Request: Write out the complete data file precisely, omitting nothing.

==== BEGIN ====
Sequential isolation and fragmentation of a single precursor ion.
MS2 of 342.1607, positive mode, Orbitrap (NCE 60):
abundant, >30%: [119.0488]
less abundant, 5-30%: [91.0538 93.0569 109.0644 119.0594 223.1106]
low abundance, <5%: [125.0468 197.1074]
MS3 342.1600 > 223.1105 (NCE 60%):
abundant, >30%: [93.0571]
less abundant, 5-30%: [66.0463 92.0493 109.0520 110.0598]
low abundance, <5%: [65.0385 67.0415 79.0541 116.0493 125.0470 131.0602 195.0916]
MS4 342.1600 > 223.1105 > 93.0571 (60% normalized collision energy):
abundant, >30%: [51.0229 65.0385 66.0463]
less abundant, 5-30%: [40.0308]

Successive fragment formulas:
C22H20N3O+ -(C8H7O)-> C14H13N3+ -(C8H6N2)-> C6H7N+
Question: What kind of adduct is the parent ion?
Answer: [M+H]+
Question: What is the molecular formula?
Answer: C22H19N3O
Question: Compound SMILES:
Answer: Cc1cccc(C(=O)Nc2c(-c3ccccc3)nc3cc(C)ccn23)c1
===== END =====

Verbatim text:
Sequential isolation and fragmentation of a single precursor ion.
MS2 of 342.1607, positive mode, Orbitrap (NCE 60):
abundant, >30%: [119.0488]
less abundant, 5-30%: [91.0538 93.0569 109.0644 119.0594 223.1106]
low abundance, <5%: [125.0468 197.1074]
MS3 342.1600 > 223.1105 (NCE 60%):
abundant, >30%: [93.0571]
less abundant, 5-30%: [66.0463 92.0493 109.0520 110.0598]
low abundance, <5%: [65.0385 67.0415 79.0541 116.0493 125.0470 131.0602 195.0916]
MS4 342.1600 > 223.1105 > 93.0571 (60% normalized collision energy):
abundant, >30%: [51.0229 65.0385 66.0463]
less abundant, 5-30%: [40.0308]

Successive fragment formulas:
C22H20N3O+ -(C8H7O)-> C14H13N3+ -(C8H6N2)-> C6H7N+
Question: What kind of adduct is the parent ion?
Answer: [M+H]+
Question: What is the molecular formula?
Answer: C22H19N3O
Question: Compound SMILES:
Answer: Cc1cccc(C(=O)Nc2c(-c3ccccc3)nc3cc(C)ccn23)c1